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Tithing in D’varim 14:22- 26


Rabbi David Sperling

Tammuz 4, 5775
This talks of one tenth set aside every year. Why is this given? Is this to help in the celebration of the Jewish holidays?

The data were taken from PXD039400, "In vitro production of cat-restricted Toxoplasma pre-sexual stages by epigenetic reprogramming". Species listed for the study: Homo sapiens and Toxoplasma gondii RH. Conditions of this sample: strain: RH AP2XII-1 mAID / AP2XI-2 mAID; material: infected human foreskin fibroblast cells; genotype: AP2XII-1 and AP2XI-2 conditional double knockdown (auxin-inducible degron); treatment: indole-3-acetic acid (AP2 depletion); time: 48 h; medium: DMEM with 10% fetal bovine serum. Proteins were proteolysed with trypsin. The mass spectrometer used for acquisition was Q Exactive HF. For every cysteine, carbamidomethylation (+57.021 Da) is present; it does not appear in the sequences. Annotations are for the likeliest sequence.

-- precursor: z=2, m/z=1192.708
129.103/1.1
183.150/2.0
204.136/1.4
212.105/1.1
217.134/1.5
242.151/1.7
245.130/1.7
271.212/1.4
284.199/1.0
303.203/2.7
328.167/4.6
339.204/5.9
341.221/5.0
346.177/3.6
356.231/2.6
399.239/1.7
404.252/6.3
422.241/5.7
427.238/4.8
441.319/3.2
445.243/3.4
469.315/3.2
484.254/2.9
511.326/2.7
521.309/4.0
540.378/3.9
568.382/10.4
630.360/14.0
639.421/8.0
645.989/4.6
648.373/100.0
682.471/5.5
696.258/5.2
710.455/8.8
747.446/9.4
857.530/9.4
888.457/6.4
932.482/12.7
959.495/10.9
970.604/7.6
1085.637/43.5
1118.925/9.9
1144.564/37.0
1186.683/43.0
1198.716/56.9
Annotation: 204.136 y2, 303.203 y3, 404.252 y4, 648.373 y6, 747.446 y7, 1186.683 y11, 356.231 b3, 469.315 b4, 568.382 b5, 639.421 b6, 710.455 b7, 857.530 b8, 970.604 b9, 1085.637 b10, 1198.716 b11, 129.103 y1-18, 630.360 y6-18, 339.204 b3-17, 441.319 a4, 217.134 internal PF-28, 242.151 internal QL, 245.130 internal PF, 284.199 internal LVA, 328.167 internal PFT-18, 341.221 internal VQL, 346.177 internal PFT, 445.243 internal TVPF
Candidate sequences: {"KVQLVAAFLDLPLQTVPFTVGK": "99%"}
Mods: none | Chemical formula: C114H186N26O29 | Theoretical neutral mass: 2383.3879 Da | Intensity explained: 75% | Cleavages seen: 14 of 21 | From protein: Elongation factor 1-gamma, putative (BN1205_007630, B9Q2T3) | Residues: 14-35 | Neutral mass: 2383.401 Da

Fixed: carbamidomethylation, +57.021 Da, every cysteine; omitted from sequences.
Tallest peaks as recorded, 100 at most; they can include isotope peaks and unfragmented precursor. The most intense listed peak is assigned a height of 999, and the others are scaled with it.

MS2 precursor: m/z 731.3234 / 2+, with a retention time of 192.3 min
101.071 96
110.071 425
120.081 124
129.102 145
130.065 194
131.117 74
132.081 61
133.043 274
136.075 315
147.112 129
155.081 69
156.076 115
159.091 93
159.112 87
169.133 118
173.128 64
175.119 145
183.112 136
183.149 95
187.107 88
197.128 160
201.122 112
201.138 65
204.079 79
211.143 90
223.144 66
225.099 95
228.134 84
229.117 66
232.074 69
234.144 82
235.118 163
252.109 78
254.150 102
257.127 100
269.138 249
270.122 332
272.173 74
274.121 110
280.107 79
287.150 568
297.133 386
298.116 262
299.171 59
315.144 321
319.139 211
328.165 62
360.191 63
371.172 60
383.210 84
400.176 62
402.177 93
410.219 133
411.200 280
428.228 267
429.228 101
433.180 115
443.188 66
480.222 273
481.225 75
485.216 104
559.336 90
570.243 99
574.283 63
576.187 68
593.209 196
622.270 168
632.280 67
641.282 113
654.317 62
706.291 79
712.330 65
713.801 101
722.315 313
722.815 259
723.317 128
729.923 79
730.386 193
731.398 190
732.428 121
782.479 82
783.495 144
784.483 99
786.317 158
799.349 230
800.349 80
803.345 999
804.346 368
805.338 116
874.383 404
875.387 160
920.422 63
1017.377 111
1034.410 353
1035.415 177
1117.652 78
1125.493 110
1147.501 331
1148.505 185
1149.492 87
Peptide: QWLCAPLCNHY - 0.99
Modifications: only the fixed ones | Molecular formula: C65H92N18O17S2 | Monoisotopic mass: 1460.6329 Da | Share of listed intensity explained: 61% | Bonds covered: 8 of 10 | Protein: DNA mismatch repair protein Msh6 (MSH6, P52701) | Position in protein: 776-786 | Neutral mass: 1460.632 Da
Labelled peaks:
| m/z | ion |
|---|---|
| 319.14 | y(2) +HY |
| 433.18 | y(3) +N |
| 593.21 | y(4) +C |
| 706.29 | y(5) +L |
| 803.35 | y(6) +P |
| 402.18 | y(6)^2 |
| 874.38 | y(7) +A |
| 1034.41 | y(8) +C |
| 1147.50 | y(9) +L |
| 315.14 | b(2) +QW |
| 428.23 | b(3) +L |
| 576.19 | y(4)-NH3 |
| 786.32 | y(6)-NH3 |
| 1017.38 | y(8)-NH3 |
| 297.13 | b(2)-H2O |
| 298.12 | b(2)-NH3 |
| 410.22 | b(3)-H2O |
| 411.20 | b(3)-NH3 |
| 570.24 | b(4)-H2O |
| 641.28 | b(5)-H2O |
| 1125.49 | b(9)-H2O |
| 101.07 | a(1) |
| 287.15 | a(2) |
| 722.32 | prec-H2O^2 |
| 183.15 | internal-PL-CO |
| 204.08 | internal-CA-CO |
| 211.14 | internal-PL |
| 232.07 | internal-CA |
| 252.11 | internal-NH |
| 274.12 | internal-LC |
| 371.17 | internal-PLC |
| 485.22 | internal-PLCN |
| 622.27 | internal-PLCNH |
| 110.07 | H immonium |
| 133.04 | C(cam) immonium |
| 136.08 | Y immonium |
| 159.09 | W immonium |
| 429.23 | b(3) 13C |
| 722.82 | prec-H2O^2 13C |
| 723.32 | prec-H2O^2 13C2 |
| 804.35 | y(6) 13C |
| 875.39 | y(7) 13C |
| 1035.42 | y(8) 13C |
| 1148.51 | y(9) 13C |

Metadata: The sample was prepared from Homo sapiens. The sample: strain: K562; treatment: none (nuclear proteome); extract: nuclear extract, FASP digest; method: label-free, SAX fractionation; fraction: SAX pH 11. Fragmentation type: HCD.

Shalom, Thank you for your question. The Torah in several places requires separating tithes and portions from agricultural crops grown in the land of Israel. Some of these gifts are designated for the Cohens, some for the Levis, some for the poor, and some are for the owner of the crop themselves to eat in purity in Jerusalem. The verses you refer to (Devarim 14, 22-26) talk about the second tithe. This is separated from produce of the first, second, forth and fifth years of the seven year sabbatical cycle. As the verses explain, the owner separates the tithe (one tenth of the produce) and takes it to Jerusalem to eat it there in purity. If this is difficult (because the produce will not stay fresh, or it is too far to travel etc) then the tithe may be transferred on to its monetary value. The money is then used to buy foodstuffs in Jerusalem. You are correct that perhaps one reason G-d commanded us to keep this law is in order to help celebrate the festivals in a more joyous way. There are other explanations also, as well as spiritual meanings to this command. The Ramban explains that the purpose of the command is to teach one true fear of heaven, which is gained by having to eat the food in purity in front of the Temple, as the do the Cohens with their holy food. Others explain that the purpose of the command is to connect every Jew to the Temple and its service, and not just the Cohens. It also comes as a way to strengthen the centrality of Jerusalem and the Temple. Today, unfortunately, we are impure, and unable to eat this tithe in purity. Therefore, we limit the fulfillment of this command to its minimal definitions – and await the time when we will be able to completely enjoy the command in all its fullness. Blessings.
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